• 每六个月(或至少每年)安排一次与乙型肝炎知识渊博的肝脏专家或卫生保健提供者的定期就诊,以便他们可以监测您的肝脏健康。
  • 与您的卫生保健提供者讨论您的慢性乙型肝炎感染治疗是否有助于预防严重的肝脏疾病或肝癌。
  • 确保您的卫生保健提供者在您的定期就诊期间对您进行肝癌筛查,因为早发现等同于治疗选择更多和生命更长久。
  • 避免或限制酒精和吸烟,因为二者都会对您的肝脏造成巨大压力。
  • 合理健康饮食,吃大量蔬菜,因为油炸、油腻的食物会苛待您的肝脏。


成为“慢性携带者”意味着什么?
当某人患有慢性乙型肝炎感染时,他们的医生可能会称其为“慢性携带者”。作为“慢性携带者”意味着您患有慢性乙型肝炎感染,可以将病毒传给他人,并且您应该由医生来控制您的感染。

乙型肝炎有治愈方法吗?
大多数成年人无需药物治疗,急性感染即可自行痊愈。对于发展为慢性乙型肝炎感染的成年人、儿童和婴儿,目前没有治愈方法。但好消息是,有一些治疗方法可以通过使病毒减速来帮助减缓慢性感染者的肝病进展。如果产生的乙型肝炎病毒较少,那么对肝脏的损伤就会较少。

凭着所有令人振奋的新研究,有很大希望在不久的将来找到慢性乙型肝炎的治愈方法。访问我们的 Drug Watch(药品观察 获取研发中的其他有前景药物的清单。

治疗我的乙型肝炎有哪些选择?
对于急性感染,除了休息和支持性措施来控制任何症状外,一般没有其他治疗方法。

对于慢性乙型肝炎,有几种可用的治疗方法。重要的是要了解并非每位慢性乙型肝炎患者都需要治疗。您的医生会帮助您决定您是需要药物治疗,还是可以等待并监控您的病情。

有几种抗病毒药物可以减缓或阻止乙型肝炎病毒的复制,从而减少肝脏炎症和损伤。这些抗病毒药物为丸剂,每天服用一次,疗程至少 1 年,通常更久。目前有 6 种经美国 FDA 批准的抗病毒药物,但是只有 3 种“一线”抗病毒药物获得推荐:替诺福韦酯(Viread/TDF)、替诺福韦艾拉酚胺(Vemlidy/TAF)和恩替卡韦(Baraclude)。推荐使用一线抗病毒药物,因为它们更安全、最有效。对一线抗病毒治疗无应答或无法获取一线抗病毒治疗的患者可使用其他选择:替比夫定(Tyzeka,Sebivo)、阿德福韦酯(Hepsera)和拉米夫定(Epivir-HBV,Zeffix,Heptodin)。

尽管 FDA 已经批准这些用于慢性乙型肝炎的抗病毒药物,但它们不能提供彻底治愈。然而,它们可以大大减少发展肝损伤和肝癌的风险。抗病毒药物不能随意停止和开始,这就是在开始治疗慢性乙型肝炎之前需要由知识渊博的医生进行彻底评估是如此重要的缘由。

还有免疫调节药可以增强免疫系统,以帮助控制乙型肝炎病毒。它们在 6 个月至 1 年的时间里以注射方式给药。最常见的处方药物包括干扰素 alfa-2b (Intron A) 和聚乙二醇干扰素 (Pegasys)。

您和您的医生在决定哪种治疗选择(若有的话)最适合您之前需要讨论各种治疗选择。对许多人来说,这些药物会减少或阻止乙型肝炎病毒。这导致病人在数月内感觉良好,这是因为病毒对肝脏的损伤有所减缓,或者经长期服用后甚至在某些情况下出现逆转。

如需获取经 FDA 批准的药物和其他处于研发中的有前景药物的完整清单,请访问我们的 Drug Watch(药品观察

 

General Information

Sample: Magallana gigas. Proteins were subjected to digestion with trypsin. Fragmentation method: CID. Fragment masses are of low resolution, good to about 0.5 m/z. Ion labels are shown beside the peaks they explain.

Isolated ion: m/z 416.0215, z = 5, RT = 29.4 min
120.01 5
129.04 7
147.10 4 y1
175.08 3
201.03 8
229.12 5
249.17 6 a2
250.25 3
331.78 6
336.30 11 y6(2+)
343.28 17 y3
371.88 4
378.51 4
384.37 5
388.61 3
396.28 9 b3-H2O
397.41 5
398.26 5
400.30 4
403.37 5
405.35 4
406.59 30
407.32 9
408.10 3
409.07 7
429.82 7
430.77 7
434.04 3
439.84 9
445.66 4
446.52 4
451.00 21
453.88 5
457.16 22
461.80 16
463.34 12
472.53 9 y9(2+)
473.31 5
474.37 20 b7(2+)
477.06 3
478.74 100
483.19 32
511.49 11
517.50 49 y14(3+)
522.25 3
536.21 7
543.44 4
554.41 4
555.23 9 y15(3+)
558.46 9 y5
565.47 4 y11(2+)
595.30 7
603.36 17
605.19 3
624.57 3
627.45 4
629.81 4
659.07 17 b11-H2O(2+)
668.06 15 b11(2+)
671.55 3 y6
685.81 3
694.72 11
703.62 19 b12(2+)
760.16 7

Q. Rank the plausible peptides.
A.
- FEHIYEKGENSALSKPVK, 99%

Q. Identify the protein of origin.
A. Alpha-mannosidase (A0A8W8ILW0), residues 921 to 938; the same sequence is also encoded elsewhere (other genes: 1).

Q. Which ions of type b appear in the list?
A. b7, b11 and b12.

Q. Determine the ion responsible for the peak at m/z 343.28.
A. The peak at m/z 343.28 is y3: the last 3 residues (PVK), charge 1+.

What is hepatitis B?
Hepatitis B is the world's most common liver infection. It is caused by the hepatitis B virus (HBV), which attacks and injures the liver. It is transmitted through blood, unprotected sex, shared or re-used needles, and from an infected mother to her newborn baby during pregnancy or delivery. Most infected adults are able to get rid of the hepatitis B virus without any problems. However, some adults and most infected babies and children are unable to get rid of the virus and will develop chronic (life-long) infection.

The good news is that there is a safe vaccine to prevent a hepatitis B infection and new treatments for those already infected with hepatitis B.


How many people are affected by hepatitis B?
Worldwide, 2 billion people (1 out of 3 people) have been infected with hepatitis B; and 257 million people are chronically infected (which means they are unable to get rid of the virus). An estimated 700,000 people die each year from hepatitis B and its complications.


Why is hepatitis B more common in some parts of the world?
Hepatitis B can infect any person of any age or ethnicity, but people from parts of the world where hepatitis B is common, such as Asia, parts of Africa and South America, Eastern Europe, and the Middle East, are at much higher risk for getting infected. Hepatitis B is also common among Americans who were born (or whose parents were born) in these regions.